PHP versus Perl comparison
We recommend writing web scripts in PHP, not CGI / Perl. PHP is much better suited to the Web and takes less “overhead,” meaning that scripts will run faster and the server will be able to handle more simultaneous users on your site. Here’s Why…
Perl (Practical Extraction and Reporting Language) is a great language for some things, just not for programming web pages. Perl is indeed “mature” in that it’s been around for a long time, prior to the Web in fact. But that doesn’t mean it’s the most suitable tool for web development. Indeed it’s not. We know this first hand because we used to code web sites in Perl in Netconcepts’ early days (1995 & 1996). In fact, we were honored with a case study in the book “Using CGI” (published by Que) back in 1995 because we were so ahead of the game in regards to building dynamic database-driven web sites. We were the only case study in that book and had 2 full pages devoted to profiling some of our work. But I digress…. 😉
I should preface all this by saying: PHP owes a lot to Perl. PHP was first prototyped using Perl. PHP still shows traces of its Perl ancestry in its string manipulation features.
BUT, Perl has a lot of deficiencies compared to PHP. I’ll highlight the main ones:
PHP is built from the ground-up with database functionality built in, particularly MySQL functionality. Perl is not.
PHP code gets embedded into HTML pages, unlike Perl. This makes it very fast to code web pages and fast to deploy a new site, thus speeding up Web development and lowering overall cost of ownership. An important code management technique for programmers is separating code from data. This allows us to make changes to the code or data without affecting the other. PHP uses the tags to indicate “code inside”. In Perl, however, programmers are encouraged to use print statements to generate the HTML. True it is possible to implement templates in Perl (with more difficulty than in PHP) to separate code and HTML, but 90% of sample Perl code on the web doesn’t do that. PHP is secure. Perl scripts tend to have more security holes. This is because PHP has built-in a lot of the internal operations of dealing with web page requests and serving information.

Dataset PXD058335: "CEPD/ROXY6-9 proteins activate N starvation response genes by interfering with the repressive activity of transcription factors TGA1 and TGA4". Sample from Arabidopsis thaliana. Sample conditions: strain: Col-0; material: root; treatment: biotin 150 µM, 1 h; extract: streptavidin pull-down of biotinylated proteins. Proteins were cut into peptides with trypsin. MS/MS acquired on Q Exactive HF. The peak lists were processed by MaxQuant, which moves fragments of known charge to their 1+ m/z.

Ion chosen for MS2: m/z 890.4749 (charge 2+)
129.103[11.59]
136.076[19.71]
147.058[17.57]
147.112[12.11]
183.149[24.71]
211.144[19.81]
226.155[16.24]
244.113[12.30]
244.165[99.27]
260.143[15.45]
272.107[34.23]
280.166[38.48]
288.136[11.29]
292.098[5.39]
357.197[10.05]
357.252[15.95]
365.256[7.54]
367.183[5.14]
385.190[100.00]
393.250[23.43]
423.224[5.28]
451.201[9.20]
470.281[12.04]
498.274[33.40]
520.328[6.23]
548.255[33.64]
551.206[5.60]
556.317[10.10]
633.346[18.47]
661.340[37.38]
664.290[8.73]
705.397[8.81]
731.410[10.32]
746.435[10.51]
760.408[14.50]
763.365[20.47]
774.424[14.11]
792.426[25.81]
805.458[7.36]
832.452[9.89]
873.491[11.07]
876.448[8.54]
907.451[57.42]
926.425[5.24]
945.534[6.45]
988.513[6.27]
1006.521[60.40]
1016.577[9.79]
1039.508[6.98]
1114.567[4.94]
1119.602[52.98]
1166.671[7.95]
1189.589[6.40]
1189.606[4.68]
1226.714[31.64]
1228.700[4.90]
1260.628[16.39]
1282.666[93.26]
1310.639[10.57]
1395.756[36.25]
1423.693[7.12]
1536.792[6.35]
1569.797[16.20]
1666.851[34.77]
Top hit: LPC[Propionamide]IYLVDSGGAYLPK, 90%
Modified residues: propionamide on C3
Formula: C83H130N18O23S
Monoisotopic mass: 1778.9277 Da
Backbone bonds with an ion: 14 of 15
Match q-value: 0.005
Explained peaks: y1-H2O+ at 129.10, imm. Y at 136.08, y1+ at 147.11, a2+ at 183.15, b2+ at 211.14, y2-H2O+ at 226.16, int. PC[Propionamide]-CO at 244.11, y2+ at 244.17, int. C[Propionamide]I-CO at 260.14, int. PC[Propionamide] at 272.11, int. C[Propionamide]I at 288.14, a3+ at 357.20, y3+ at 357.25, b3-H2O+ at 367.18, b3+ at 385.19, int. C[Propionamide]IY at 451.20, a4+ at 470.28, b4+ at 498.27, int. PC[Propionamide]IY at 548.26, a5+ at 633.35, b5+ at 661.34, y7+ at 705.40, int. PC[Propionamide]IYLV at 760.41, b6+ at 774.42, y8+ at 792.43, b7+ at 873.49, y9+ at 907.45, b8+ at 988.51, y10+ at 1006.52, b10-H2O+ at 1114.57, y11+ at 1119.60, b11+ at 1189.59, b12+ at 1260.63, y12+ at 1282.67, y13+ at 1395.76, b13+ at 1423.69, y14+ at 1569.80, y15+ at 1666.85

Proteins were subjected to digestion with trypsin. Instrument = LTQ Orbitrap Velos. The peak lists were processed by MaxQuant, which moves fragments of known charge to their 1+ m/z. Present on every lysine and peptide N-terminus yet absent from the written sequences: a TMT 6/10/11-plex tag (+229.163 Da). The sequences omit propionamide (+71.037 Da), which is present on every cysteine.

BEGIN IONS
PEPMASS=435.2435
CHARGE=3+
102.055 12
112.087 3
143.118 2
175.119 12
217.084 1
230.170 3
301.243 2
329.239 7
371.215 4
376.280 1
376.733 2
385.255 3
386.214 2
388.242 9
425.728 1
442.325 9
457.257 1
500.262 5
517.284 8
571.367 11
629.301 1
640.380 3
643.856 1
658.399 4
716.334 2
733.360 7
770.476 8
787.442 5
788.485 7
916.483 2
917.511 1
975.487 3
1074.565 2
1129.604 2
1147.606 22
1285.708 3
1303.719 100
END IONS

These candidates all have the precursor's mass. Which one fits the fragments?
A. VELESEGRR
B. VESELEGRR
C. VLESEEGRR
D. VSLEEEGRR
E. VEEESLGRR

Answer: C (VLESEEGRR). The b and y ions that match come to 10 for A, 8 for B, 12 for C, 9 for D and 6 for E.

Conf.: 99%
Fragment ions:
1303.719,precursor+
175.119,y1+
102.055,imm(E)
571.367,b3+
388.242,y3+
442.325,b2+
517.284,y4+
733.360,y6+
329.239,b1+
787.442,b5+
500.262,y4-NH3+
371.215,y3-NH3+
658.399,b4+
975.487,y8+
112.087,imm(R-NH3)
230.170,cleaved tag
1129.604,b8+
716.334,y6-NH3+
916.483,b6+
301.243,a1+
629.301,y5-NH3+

PHP is easy to learn in comparison to Perl. It’s easier to learn than C, Python, Java, and most other programming languages used in web development, for that matter. The Perl style of programming is unique, and thus not universally applicable to or from other programming languages. Accessing web form variables in PHP is straightforward, but in Perl requires either detailed knowledge of either HTTP header formats or one of many Perl CGI libraries. PHP takes less “overhead” than Perl, meaning that PHP scripts will run faster than CGI scripts written in Perl, and you’ll be able to handle more simultaneous users on your site. Benchmarking tests show time and again that PHP runs faster than other web programming languages. Check out these benchmarking analyses done by major computing magazines.
PHP code tends to be more consistent and modular than Perl. Don’t just take my word for it. Webmasters are switching to PHP in droves. In fact, PHP has now become the most popular server side language for writing dynamic web pages. More popular Microsoft’s ASP (Active Server Pages), JSP (Java Server Pages), Macromedia’s Cold Fusion, and Perl. PHP is being used by over nine million web sites, that’s over 24% of the sites on the Internet, thanks largely to the benefits outlined above, such as quicker response time, improved security, and transparency to the end user.